A bad headache can really put a damper on your day, and most would probably agree that a migraine can be even worse. Migraines can cause debilitating, throbbing pain that may make you sensitive to light, sound, and even sudden movement.1 Often people that experience migraines can have symptoms like tiredness, nausea, visual disturbances, and even temporary loss of vision.1 Essentially, migraines are not a pleasant experience.
There are a variety of migraines that one can experience, including migraines with aura (also known as a basilar migraine), migraines without aura, ocular migraines, and retinal migraines.1 Below, we explore more closely the specific type of migraine known as the basilar migraine, providing you with details about the common causes, symptoms, and treatment options.
Basilar migraine symptoms
A basilar migraine is also referred to as a migraine with brainstem aura or a migraine with aura2. This is a migraine type that has aura symptoms originating from the base of the brain or both sides of the brain at the same time.2 People that experience migraine with brainstem aura can have the following symptoms:
- Visual. You may experience seeing spots, stars, or lines in your vision.2
- Sensory. You may feel a numbness in your face, hands, or head.2
- Speech. You may not be able to speak or pronounce words properly (slurred speech).2
Because this type of migraine starts in the base of the brain, you can experience symptoms on one or both sides of your body.2,3 This may cause other symptoms of ataxia (having unsteady/uncoordinated movements), tinnitus (ringing in ears), vertigo (spinning of self or environment), diplopia (double vision), and even symptoms of nausea or impaired hearing.2
Basilar migraines causes and triggers
Just as it is important to understand the potential symptoms of basilar migraines, it is also important to know what could be triggering them. Similar to a migraine trigger, a basilar migraine can be activated by:
- Emotional stress
- Delaying or missing a meal
- Being sensitive to specific chemical or preservatives in foods
- Having too much caffeine or being in withdrawal from caffeine
- Hormonal changes (specifically for women around the time of their menstrual periods)
- Flashing or fluorescent lights1
Other common triggers include overexertion, disruptive or inconsistent sleep, medications that cause blood vessels to swell, not drinking enough water, and even changes in weather conditions that cause barometric pressure changes.1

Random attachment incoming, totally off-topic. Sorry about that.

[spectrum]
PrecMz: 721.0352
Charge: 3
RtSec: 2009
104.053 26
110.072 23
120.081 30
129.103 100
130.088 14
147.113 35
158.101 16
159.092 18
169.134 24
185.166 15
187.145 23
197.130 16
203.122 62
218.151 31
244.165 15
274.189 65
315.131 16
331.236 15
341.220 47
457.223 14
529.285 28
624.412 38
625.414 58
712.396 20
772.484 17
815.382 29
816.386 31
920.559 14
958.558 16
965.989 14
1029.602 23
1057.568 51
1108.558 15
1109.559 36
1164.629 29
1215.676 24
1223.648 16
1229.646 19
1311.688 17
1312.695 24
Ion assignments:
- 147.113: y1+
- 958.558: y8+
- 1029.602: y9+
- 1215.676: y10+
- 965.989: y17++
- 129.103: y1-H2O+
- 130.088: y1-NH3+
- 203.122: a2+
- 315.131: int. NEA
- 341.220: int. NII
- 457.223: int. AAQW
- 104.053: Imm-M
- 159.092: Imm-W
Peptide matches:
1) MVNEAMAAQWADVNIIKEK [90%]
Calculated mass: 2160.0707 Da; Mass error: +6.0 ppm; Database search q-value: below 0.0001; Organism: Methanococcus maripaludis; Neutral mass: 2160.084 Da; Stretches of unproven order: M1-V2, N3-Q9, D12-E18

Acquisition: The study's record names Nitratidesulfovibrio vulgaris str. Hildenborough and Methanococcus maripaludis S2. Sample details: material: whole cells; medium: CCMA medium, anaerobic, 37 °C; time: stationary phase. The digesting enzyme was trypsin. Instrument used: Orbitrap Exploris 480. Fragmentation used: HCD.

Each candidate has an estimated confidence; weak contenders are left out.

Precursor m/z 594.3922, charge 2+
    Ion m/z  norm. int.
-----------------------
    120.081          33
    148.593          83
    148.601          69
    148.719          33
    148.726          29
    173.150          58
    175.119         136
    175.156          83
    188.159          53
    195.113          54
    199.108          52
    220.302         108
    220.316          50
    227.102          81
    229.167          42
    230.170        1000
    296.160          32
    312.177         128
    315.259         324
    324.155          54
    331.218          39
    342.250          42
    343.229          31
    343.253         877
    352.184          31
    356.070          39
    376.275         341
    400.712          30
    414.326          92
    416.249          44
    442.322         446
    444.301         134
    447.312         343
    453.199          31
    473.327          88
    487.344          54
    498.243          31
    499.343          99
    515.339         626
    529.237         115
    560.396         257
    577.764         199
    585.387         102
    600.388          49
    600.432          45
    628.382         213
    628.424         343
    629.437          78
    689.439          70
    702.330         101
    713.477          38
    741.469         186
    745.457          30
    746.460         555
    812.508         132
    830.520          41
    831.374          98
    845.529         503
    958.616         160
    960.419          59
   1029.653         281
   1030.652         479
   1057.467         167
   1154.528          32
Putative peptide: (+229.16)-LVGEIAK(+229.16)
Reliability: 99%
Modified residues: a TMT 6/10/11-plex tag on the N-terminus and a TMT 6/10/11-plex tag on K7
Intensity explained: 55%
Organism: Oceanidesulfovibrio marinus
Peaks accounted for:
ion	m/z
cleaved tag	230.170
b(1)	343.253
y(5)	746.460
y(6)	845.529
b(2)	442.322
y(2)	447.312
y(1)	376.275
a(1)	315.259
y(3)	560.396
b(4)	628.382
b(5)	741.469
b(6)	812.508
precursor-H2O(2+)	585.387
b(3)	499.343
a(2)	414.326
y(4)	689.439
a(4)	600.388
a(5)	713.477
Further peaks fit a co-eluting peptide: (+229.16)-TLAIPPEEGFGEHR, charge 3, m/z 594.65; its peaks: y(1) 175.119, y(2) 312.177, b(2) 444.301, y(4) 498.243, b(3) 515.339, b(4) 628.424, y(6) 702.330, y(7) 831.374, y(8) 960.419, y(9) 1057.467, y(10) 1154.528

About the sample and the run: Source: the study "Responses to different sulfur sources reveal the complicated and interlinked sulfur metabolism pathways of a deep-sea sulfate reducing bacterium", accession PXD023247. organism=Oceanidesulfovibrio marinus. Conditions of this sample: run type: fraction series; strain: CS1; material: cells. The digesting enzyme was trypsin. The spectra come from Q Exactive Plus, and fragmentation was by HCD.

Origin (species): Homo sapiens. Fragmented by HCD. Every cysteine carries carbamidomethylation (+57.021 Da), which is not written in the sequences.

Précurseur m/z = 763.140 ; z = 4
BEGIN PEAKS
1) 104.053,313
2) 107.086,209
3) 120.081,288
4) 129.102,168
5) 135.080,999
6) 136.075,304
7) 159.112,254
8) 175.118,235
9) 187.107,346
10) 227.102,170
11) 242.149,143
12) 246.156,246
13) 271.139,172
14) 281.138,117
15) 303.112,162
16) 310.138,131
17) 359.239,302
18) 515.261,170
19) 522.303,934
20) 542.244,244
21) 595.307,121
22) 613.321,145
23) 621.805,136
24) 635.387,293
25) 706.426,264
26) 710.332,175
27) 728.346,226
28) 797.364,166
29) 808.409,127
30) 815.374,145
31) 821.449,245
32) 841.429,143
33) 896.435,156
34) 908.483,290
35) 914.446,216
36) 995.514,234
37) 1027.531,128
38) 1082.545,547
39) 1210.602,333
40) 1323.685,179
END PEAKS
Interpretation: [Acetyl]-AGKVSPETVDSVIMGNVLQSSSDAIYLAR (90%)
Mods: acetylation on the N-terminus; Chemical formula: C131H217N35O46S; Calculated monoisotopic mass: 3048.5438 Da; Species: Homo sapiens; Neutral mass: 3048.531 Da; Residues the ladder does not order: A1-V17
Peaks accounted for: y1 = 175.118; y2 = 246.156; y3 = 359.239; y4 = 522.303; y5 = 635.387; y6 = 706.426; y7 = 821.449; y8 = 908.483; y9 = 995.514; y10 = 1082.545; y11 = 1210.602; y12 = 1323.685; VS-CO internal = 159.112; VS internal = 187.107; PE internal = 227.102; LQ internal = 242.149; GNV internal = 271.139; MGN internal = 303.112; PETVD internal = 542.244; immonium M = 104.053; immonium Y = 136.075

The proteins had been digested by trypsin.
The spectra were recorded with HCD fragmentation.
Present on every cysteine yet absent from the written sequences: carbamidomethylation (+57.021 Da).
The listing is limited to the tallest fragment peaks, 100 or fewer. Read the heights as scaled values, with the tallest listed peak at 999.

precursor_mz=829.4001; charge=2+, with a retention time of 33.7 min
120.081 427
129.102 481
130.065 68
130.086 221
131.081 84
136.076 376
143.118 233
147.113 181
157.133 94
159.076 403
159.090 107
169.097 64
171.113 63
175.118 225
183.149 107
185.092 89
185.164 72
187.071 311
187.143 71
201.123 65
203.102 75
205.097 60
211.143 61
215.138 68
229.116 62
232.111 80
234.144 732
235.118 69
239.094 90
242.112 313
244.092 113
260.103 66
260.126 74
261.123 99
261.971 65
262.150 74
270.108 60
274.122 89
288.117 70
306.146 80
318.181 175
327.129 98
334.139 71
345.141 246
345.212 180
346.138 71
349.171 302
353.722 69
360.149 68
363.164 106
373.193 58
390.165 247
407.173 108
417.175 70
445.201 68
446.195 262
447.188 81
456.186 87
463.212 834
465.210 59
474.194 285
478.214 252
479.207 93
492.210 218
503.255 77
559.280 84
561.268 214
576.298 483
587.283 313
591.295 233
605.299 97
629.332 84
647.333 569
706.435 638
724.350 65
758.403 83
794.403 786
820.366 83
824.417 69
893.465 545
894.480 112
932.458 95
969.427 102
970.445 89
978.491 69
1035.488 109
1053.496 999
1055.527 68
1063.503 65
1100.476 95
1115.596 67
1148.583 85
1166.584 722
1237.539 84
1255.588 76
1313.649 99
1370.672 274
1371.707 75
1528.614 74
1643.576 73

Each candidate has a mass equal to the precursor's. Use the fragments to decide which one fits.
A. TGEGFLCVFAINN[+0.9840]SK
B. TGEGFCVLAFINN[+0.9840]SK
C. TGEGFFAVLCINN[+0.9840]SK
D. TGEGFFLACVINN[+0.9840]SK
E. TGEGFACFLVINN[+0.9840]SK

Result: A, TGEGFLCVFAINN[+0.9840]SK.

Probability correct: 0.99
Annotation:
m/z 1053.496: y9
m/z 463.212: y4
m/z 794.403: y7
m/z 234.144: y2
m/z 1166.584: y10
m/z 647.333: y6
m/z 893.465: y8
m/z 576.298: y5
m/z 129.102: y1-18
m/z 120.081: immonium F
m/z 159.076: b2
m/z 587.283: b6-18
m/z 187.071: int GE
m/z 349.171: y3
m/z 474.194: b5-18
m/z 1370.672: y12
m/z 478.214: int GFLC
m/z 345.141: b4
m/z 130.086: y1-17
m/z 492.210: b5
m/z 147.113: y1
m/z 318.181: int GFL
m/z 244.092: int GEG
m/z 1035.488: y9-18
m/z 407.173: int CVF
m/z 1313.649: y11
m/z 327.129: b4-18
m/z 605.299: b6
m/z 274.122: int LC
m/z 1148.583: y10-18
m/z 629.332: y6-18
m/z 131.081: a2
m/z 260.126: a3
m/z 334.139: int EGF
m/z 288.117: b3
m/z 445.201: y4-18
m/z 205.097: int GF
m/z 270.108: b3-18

Basilar migraine diagnosis and treatment
Those that suspect that they might be experiencing migraines with brainstem aura should consider being carefully assessed by their doctor for any underlying causes. Your doctor may diagnose you with a basilar migraine based not only on your signs and symptoms, but on your medical and family history and a thorough physical exam.4 Some of the different types of assessments you can get are:
- Eye examination. This is done by an ophthalmologist and can rule out your eyes being the cause of the aura.4
- MRI or head CT scan. These two assessments capture images of your internal organs and brain, which can provide information on whether a more serious condition is causing these basilar migraines.4
For acute treatment, your doctor may recommend a nonsteroidal anti-inflammatory (NSAID) medication4 like Excedrin Migraine. However, your doctor may also suggest some lifestyle and stress management tips to soothe your basilar migraine. For example, you can place a cool cloth or an ice pack wrapped in a towel or cloth on your forehead and try sitting in a dark, quiet room.4 Other tips include getting a good night’s rest and drinking plenty of water to take extra care of your body.4
For more migraine prevent tips, check out the Excedrin Migraine Hub and read articles on how to deal with migraines at work and more.